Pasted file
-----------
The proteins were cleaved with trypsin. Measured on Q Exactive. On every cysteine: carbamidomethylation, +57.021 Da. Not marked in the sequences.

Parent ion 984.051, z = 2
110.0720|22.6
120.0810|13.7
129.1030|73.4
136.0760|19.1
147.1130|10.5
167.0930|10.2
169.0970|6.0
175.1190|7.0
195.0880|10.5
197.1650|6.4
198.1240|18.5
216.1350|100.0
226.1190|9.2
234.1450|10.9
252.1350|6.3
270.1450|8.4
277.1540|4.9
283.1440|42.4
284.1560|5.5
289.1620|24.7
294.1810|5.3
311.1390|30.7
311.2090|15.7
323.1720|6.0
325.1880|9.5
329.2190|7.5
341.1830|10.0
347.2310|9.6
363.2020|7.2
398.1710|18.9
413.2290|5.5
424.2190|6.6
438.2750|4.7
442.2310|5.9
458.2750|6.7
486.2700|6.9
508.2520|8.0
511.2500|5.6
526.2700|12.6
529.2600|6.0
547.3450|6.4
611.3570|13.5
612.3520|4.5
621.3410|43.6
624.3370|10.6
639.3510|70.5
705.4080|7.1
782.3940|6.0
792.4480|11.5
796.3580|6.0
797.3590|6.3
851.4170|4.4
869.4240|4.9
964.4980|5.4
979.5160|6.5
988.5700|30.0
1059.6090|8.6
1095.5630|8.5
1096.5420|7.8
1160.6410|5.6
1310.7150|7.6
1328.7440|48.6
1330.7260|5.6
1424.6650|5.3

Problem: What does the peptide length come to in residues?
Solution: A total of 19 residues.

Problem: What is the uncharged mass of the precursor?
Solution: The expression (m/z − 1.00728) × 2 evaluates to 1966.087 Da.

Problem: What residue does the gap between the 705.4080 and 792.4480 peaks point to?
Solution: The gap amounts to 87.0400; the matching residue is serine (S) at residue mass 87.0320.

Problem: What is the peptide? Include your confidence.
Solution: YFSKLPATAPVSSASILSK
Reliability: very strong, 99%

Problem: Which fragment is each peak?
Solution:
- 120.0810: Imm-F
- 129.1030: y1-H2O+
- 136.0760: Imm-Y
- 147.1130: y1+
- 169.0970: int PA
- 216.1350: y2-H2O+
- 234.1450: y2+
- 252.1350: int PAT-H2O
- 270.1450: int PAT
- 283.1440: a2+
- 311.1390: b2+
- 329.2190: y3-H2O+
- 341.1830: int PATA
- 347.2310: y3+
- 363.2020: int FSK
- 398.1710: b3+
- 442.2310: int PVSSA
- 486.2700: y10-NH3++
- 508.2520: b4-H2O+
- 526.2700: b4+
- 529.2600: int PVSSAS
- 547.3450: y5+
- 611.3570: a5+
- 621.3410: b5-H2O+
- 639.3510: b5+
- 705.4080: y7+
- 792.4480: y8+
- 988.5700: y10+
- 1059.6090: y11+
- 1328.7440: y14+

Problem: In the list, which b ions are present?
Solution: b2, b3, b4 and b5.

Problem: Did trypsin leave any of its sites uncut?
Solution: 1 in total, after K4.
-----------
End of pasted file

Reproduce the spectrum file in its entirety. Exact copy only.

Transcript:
The proteins were cleaved with trypsin. Measured on Q Exactive. On every cysteine: carbamidomethylation, +57.021 Da. Not marked in the sequences.

Parent ion 984.051, z = 2
110.0720|22.6
120.0810|13.7
129.1030|73.4
136.0760|19.1
147.1130|10.5
167.0930|10.2
169.0970|6.0
175.1190|7.0
195.0880|10.5
197.1650|6.4
198.1240|18.5
216.1350|100.0
226.1190|9.2
234.1450|10.9
252.1350|6.3
270.1450|8.4
277.1540|4.9
283.1440|42.4
284.1560|5.5
289.1620|24.7
294.1810|5.3
311.1390|30.7
311.2090|15.7
323.1720|6.0
325.1880|9.5
329.2190|7.5
341.1830|10.0
347.2310|9.6
363.2020|7.2
398.1710|18.9
413.2290|5.5
424.2190|6.6
438.2750|4.7
442.2310|5.9
458.2750|6.7
486.2700|6.9
508.2520|8.0
511.2500|5.6
526.2700|12.6
529.2600|6.0
547.3450|6.4
611.3570|13.5
612.3520|4.5
621.3410|43.6
624.3370|10.6
639.3510|70.5
705.4080|7.1
782.3940|6.0
792.4480|11.5
796.3580|6.0
797.3590|6.3
851.4170|4.4
869.4240|4.9
964.4980|5.4
979.5160|6.5
988.5700|30.0
1059.6090|8.6
1095.5630|8.5
1096.5420|7.8
1160.6410|5.6
1310.7150|7.6
1328.7440|48.6
1330.7260|5.6
1424.6650|5.3

Problem: What does the peptide length come to in residues?
Solution: A total of 19 residues.

Problem: What is the uncharged mass of the precursor?
Solution: The expression (m/z − 1.00728) × 2 evaluates to 1966.087 Da.

Problem: What residue does the gap between the 705.4080 and 792.4480 peaks point to?
Solution: The gap amounts to 87.0400; the matching residue is serine (S) at residue mass 87.0320.

Problem: What is the peptide? Include your confidence.
Solution: YFSKLPATAPVSSASILSK
Reliability: very strong, 99%

Problem: Which fragment is each peak?
Solution:
- 120.0810: Imm-F
- 129.1030: y1-H2O+
- 136.0760: Imm-Y
- 147.1130: y1+
- 169.0970: int PA
- 216.1350: y2-H2O+
- 234.1450: y2+
- 252.1350: int PAT-H2O
- 270.1450: int PAT
- 283.1440: a2+
- 311.1390: b2+
- 329.2190: y3-H2O+
- 341.1830: int PATA
- 347.2310: y3+
- 363.2020: int FSK
- 398.1710: b3+
- 442.2310: int PVSSA
- 486.2700: y10-NH3++
- 508.2520: b4-H2O+
- 526.2700: b4+
- 529.2600: int PVSSAS
- 547.3450: y5+
- 611.3570: a5+
- 621.3410: b5-H2O+
- 639.3510: b5+
- 705.4080: y7+
- 792.4480: y8+
- 988.5700: y10+
- 1059.6090: y11+
- 1328.7440: y14+

Problem: In the list, which b ions are present?
Solution: b2, b3, b4 and b5.

Problem: Did trypsin leave any of its sites uncut?
Solution: 1 in total, after K4.